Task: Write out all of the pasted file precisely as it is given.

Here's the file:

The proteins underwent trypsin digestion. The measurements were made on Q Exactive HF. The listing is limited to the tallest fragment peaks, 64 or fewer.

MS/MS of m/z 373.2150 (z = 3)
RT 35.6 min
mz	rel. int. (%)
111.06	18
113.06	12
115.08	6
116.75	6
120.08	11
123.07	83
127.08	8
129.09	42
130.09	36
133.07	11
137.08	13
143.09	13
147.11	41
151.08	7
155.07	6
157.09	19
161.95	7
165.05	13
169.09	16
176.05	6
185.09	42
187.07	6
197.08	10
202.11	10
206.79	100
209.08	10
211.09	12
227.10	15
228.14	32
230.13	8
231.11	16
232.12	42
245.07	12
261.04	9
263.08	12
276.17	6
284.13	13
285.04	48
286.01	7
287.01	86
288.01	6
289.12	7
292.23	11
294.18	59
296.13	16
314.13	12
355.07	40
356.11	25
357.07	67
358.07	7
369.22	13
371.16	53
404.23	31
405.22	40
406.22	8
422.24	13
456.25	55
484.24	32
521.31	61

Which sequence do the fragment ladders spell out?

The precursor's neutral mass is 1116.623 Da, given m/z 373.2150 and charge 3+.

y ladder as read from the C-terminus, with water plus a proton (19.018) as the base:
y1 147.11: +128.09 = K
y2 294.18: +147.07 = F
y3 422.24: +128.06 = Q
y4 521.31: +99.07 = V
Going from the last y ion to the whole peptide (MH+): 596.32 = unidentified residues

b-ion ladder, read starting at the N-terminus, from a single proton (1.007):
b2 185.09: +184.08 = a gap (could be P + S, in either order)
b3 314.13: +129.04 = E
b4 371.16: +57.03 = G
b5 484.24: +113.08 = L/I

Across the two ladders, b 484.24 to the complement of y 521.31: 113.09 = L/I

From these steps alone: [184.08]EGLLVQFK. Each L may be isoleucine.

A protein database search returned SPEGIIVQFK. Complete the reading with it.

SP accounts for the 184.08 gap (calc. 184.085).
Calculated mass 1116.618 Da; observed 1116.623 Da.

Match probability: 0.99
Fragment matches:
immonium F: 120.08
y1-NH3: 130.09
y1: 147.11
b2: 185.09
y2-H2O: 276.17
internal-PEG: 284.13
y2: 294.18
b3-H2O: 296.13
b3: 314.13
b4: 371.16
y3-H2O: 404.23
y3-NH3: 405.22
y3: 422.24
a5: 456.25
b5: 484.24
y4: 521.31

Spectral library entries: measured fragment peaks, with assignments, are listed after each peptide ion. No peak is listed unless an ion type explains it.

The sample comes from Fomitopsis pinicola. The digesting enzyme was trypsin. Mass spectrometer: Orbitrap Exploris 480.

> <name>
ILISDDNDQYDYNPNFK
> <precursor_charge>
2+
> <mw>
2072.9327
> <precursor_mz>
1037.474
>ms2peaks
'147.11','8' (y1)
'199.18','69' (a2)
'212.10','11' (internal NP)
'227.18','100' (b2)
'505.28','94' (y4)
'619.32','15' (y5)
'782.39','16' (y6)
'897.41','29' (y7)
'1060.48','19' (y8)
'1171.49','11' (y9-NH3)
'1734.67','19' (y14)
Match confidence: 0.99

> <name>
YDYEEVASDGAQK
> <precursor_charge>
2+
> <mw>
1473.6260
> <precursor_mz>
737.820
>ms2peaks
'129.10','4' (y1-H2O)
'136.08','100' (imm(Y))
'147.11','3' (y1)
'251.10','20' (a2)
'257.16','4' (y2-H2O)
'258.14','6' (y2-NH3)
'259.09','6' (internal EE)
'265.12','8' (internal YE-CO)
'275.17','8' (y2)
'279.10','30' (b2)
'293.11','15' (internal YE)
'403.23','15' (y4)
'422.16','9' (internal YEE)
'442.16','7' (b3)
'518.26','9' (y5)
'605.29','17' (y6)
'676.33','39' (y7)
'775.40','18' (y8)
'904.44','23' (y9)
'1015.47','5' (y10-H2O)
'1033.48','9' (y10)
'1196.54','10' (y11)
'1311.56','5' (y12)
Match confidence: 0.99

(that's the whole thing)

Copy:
The proteins underwent trypsin digestion. The measurements were made on Q Exactive HF. The listing is limited to the tallest fragment peaks, 64 or fewer.

MS/MS of m/z 373.2150 (z = 3)
RT 35.6 min
mz	rel. int. (%)
111.06	18
113.06	12
115.08	6
116.75	6
120.08	11
123.07	83
127.08	8
129.09	42
130.09	36
133.07	11
137.08	13
143.09	13
147.11	41
151.08	7
155.07	6
157.09	19
161.95	7
165.05	13
169.09	16
176.05	6
185.09	42
187.07	6
197.08	10
202.11	10
206.79	100
209.08	10
211.09	12
227.10	15
228.14	32
230.13	8
231.11	16
232.12	42
245.07	12
261.04	9
263.08	12
276.17	6
284.13	13
285.04	48
286.01	7
287.01	86
288.01	6
289.12	7
292.23	11
294.18	59
296.13	16
314.13	12
355.07	40
356.11	25
357.07	67
358.07	7
369.22	13
371.16	53
404.23	31
405.22	40
406.22	8
422.24	13
456.25	55
484.24	32
521.31	61

Which sequence do the fragment ladders spell out?

The precursor's neutral mass is 1116.623 Da, given m/z 373.2150 and charge 3+.

y ladder as read from the C-terminus, with water plus a proton (19.018) as the base:
y1 147.11: +128.09 = K
y2 294.18: +147.07 = F
y3 422.24: +128.06 = Q
y4 521.31: +99.07 = V
Going from the last y ion to the whole peptide (MH+): 596.32 = unidentified residues

b-ion ladder, read starting at the N-terminus, from a single proton (1.007):
b2 185.09: +184.08 = a gap (could be P + S, in either order)
b3 314.13: +129.04 = E
b4 371.16: +57.03 = G
b5 484.24: +113.08 = L/I

Across the two ladders, b 484.24 to the complement of y 521.31: 113.09 = L/I

From these steps alone: [184.08]EGLLVQFK. Each L may be isoleucine.

A protein database search returned SPEGIIVQFK. Complete the reading with it.

SP accounts for the 184.08 gap (calc. 184.085).
Calculated mass 1116.618 Da; observed 1116.623 Da.

Match probability: 0.99
Fragment matches:
immonium F: 120.08
y1-NH3: 130.09
y1: 147.11
b2: 185.09
y2-H2O: 276.17
internal-PEG: 284.13
y2: 294.18
b3-H2O: 296.13
b3: 314.13
b4: 371.16
y3-H2O: 404.23
y3-NH3: 405.22
y3: 422.24
a5: 456.25
b5: 484.24
y4: 521.31

Spectral library entries: measured fragment peaks, with assignments, are listed after each peptide ion. No peak is listed unless an ion type explains it.

The sample comes from Fomitopsis pinicola. The digesting enzyme was trypsin. Mass spectrometer: Orbitrap Exploris 480.

> <name>
ILISDDNDQYDYNPNFK
> <precursor_charge>
2+
> <mw>
2072.9327
> <precursor_mz>
1037.474
>ms2peaks
'147.11','8' (y1)
'199.18','69' (a2)
'212.10','11' (internal NP)
'227.18','100' (b2)
'505.28','94' (y4)
'619.32','15' (y5)
'782.39','16' (y6)
'897.41','29' (y7)
'1060.48','19' (y8)
'1171.49','11' (y9-NH3)
'1734.67','19' (y14)
Match confidence: 0.99

> <name>
YDYEEVASDGAQK
> <precursor_charge>
2+
> <mw>
1473.6260
> <precursor_mz>
737.820
>ms2peaks
'129.10','4' (y1-H2O)
'136.08','100' (imm(Y))
'147.11','3' (y1)
'251.10','20' (a2)
'257.16','4' (y2-H2O)
'258.14','6' (y2-NH3)
'259.09','6' (internal EE)
'265.12','8' (internal YE-CO)
'275.17','8' (y2)
'279.10','30' (b2)
'293.11','15' (internal YE)
'403.23','15' (y4)
'422.16','9' (internal YEE)
'442.16','7' (b3)
'518.26','9' (y5)
'605.29','17' (y6)
'676.33','39' (y7)
'775.40','18' (y8)
'904.44','23' (y9)
'1015.47','5' (y10-H2O)
'1033.48','9' (y10)
'1196.54','10' (y11)
'1311.56','5' (y12)
Match confidence: 0.99